PRUNE is crucial for normal brain development and mutated in microcephaly with neurodevelopmental impairment

Massimo Zollo, Massimo Zollo, Massimo Zollo, Mustafa Ahmed, Veronica Ferrucci, Veronica Ferrucci, Veronica Ferrucci, Vincenzo Salpietro, Fatemeh Asadzadeh, Fatemeh Asadzadeh, Marianeve Carotenuto, Marianeve Carotenuto, Reza Maroofian, Ahmed Al-Amri, Ahmed Al-Amri, Royana Singh, Iolanda Scognamiglio, Iolanda Scognamiglio, Majid Mojarrad, Majid MojarradLuca Musella, Luca Musella, Angela Duilio, Angela Di Somma, Ender Karaca, Anna Rajab, Aisha Al-Khayat, Tribhuvan Mohan Mohapatra, Atieh Eslahi, Farah Ashrafzadeh, Farah Ashrafzadeh, Lettie E. Rawlins, Rajniti Prasad, Rashmi Gupta, Preeti Kumari, Mona Srivastava, Mona Srivastava, Flora Cozzolino, Sunil Kumar Rai, Maria Monti, Maria Monti, Gaurav V. Harlalka, Michael A. Simpson, Philip Rich, Fatema Al-Salmi, Michael A. Patton, Michael A. Patton, Michael A. Patton, Barry A. Chioza, Stephanie Efthymiou, Francesca Granata, Gabriella Di Rosa, Sarah Wiethoff, Eugenia Borgione, Carmela Scuderi, Kshitij Mankad, Michael G. Hanna, Michael G. Hanna, Piero Pucci, Piero Pucci, Henry Houlden, James R. Lupski, James R. Lupski, James R. Lupski, James R. Lupski, Andrew H. Crosby, Emma L. Baple

Research output: Contribution to journalArticle

Abstract

© The Author (2017). PRUNE is a member of the DHH (Asp-His-His) phosphoesterase protein superfamily of molecules important for cell motility, and implicated in cancer progression. Here we investigated multiple families from Oman, India, Iran and Italy with individuals affected by a new autosomal recessive neurodevelopmental and degenerative disorder in which the cardinal features include primary microcephaly and profound global developmental delay. Our genetic studies identified biallelic mutations of PRUNE1 as responsible. Our functional assays of disease-associated variant alleles revealed impaired microtubule polymerization, as well as cell migration and proliferation properties, of mutant PRUNE. Additionally, our studies also highlight a potential new role for PRUNE during microtubule polymerization, which is essential for the cytoskeletal rearrangements that occur during cellular division and proliferation. Together these studies define PRUNE as a molecule fundamental for normal human cortical development and define cellular and clinical consequences associated with PRUNE mutation.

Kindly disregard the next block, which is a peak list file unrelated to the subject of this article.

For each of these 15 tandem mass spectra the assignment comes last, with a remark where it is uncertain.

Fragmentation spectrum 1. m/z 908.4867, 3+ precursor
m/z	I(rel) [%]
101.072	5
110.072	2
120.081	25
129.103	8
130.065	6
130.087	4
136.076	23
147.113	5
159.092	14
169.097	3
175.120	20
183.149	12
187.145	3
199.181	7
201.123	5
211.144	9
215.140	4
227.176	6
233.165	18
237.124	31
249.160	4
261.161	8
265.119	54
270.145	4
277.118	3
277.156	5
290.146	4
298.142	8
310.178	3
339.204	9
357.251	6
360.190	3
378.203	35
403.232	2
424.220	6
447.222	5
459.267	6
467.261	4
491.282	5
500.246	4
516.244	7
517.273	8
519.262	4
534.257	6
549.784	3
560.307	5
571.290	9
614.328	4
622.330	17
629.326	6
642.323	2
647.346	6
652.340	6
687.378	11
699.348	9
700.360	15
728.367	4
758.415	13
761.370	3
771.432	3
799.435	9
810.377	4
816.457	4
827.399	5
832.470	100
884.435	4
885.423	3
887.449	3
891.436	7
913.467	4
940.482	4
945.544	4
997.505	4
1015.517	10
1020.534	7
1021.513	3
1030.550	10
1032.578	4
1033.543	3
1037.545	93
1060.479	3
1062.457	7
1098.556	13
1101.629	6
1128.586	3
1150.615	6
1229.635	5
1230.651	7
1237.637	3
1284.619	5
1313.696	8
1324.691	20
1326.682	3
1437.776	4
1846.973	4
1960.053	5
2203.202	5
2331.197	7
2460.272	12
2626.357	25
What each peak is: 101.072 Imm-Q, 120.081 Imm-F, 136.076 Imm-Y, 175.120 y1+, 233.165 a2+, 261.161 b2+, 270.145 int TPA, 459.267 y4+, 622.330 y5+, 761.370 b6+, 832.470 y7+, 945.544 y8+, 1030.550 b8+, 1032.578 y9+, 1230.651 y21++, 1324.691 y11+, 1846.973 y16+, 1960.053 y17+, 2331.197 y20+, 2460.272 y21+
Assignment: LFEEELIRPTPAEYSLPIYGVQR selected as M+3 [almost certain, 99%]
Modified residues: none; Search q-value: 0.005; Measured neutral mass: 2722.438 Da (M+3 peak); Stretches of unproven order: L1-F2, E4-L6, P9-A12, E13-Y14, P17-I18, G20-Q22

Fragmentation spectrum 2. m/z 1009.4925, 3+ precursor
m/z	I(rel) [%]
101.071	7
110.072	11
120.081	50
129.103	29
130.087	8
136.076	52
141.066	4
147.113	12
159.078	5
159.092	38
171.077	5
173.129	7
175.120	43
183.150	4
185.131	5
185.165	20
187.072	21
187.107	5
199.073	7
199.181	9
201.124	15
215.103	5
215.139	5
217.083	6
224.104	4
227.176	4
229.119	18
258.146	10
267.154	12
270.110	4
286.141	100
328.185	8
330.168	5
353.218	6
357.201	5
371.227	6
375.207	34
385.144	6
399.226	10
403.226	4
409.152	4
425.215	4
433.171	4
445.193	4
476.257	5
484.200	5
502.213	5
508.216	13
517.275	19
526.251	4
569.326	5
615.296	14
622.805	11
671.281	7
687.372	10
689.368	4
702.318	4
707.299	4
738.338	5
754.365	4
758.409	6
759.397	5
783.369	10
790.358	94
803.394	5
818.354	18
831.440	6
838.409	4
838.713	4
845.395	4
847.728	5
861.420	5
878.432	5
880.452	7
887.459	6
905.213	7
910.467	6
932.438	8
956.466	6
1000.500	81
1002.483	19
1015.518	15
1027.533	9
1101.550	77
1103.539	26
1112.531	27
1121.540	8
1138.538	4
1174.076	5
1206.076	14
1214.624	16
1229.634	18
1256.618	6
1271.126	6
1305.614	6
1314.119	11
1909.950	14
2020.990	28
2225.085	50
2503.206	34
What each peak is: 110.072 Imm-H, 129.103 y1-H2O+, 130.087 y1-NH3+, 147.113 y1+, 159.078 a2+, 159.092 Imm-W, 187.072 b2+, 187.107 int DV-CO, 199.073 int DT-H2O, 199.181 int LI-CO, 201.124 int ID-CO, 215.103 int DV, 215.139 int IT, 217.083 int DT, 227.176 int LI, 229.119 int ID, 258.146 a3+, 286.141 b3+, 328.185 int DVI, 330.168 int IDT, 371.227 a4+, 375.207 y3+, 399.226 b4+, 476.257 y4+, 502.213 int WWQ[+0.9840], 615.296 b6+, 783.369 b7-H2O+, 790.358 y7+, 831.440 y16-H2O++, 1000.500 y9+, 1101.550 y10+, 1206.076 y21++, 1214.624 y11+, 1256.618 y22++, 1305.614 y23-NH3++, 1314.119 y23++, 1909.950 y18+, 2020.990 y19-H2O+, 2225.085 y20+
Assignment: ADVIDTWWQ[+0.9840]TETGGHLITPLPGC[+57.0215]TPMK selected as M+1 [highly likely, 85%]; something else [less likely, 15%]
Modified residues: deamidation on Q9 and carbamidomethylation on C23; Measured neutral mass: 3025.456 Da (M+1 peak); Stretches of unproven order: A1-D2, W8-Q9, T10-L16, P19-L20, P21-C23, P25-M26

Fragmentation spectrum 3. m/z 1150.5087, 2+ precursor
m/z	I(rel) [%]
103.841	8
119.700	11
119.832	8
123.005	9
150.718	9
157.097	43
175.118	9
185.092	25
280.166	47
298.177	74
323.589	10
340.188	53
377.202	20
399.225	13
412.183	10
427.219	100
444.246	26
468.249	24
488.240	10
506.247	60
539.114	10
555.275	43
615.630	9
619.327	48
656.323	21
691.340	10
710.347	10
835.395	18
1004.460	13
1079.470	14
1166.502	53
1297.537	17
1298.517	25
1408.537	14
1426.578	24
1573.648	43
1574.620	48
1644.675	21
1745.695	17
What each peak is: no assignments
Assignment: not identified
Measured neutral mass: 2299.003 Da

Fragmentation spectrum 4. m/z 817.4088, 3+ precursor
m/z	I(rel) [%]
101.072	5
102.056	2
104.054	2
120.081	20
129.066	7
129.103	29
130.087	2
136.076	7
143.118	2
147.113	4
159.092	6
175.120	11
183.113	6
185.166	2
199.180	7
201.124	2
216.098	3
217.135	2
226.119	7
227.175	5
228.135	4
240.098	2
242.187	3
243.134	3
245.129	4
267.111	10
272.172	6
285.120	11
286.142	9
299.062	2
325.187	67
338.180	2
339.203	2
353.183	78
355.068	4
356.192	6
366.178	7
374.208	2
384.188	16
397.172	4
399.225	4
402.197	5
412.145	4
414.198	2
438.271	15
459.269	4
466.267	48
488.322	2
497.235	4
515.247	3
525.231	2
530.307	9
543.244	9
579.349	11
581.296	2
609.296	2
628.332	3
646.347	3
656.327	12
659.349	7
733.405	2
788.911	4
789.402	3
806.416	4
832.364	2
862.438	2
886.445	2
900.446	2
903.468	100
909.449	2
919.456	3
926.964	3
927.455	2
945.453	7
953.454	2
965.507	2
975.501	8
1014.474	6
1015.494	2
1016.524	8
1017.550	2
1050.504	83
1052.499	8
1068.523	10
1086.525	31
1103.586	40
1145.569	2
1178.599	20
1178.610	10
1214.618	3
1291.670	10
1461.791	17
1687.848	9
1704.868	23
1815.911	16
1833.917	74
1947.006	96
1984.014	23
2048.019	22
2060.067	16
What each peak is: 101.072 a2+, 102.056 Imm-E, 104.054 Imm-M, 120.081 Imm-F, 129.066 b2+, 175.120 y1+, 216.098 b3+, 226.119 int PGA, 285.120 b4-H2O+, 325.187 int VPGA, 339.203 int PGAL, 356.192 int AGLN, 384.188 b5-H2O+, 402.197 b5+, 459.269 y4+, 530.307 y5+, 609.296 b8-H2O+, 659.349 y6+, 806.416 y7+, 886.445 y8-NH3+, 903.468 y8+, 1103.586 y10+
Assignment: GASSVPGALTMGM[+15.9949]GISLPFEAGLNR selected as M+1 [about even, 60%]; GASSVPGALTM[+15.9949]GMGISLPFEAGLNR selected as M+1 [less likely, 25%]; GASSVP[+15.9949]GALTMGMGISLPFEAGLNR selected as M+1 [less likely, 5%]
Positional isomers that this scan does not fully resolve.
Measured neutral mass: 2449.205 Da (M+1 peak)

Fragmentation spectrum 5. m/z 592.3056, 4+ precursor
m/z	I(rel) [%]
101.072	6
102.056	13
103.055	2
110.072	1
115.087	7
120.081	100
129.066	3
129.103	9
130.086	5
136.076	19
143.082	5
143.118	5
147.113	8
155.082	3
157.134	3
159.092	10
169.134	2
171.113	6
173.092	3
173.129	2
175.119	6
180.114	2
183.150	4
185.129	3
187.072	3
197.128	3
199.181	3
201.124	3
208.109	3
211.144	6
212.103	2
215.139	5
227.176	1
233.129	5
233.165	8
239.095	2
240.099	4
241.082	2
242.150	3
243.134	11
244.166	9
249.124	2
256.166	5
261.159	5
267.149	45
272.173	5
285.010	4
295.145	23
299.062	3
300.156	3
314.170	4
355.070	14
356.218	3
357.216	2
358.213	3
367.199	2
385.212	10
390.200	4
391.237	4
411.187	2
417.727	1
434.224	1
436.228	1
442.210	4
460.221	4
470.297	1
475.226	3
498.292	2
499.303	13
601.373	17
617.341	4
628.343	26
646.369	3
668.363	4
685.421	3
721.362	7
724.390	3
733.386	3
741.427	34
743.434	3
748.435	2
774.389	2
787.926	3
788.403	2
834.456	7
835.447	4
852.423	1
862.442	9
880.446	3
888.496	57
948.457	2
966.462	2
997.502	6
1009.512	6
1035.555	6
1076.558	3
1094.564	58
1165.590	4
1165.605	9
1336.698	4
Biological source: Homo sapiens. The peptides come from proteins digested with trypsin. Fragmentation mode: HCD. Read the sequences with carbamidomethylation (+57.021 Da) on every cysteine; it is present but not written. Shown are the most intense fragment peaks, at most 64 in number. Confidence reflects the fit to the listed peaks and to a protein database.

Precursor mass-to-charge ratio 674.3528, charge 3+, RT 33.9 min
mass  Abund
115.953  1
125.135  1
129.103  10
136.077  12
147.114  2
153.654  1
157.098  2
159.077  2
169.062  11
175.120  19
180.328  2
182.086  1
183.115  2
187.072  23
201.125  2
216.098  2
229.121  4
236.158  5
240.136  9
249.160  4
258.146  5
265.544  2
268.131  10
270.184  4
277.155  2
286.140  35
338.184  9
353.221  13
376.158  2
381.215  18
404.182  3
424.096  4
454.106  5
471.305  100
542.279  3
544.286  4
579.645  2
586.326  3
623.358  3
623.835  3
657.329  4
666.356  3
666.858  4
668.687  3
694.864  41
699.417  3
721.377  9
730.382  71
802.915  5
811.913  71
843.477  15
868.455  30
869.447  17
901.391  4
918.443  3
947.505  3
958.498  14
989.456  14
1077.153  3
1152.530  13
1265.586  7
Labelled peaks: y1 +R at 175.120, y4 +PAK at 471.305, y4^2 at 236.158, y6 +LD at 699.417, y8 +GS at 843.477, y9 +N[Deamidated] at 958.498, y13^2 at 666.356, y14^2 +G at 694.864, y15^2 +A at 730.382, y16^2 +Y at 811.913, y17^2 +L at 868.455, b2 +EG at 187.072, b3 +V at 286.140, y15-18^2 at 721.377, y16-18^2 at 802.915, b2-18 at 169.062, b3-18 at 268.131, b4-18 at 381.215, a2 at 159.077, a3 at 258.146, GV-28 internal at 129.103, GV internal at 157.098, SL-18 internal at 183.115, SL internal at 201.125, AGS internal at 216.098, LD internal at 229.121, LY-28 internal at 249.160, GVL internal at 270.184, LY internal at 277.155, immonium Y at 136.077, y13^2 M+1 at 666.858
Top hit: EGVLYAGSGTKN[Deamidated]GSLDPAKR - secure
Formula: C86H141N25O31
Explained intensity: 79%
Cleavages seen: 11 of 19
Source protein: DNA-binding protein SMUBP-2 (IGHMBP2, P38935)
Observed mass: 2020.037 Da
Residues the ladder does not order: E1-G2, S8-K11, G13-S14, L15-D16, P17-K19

Original languageEnglish
Pages (from-to)940-952
Number of pages13
JournalBrain
Volume140
Issue number4
DOIs
Publication statusPublished - Apr 1 2017

Keywords

  • Developmental delay
  • Microcephaly
  • Microtubule polymerization
  • Normal brain development
  • PRUNE1
  • Tubulinopathy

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    Zollo, M., Zollo, M., Zollo, M., Ahmed, M., Ferrucci, V., Ferrucci, V., Ferrucci, V., Salpietro, V., Asadzadeh, F., Asadzadeh, F., Carotenuto, M., Carotenuto, M., Maroofian, R., Al-Amri, A., Al-Amri, A., Singh, R., Scognamiglio, I., Scognamiglio, I., Mojarrad, M., ... Baple, E. L. (2017). PRUNE is crucial for normal brain development and mutated in microcephaly with neurodevelopmental impairment. Brain, 140(4), 940-952. https://doi.org/10.1093/brain/awx014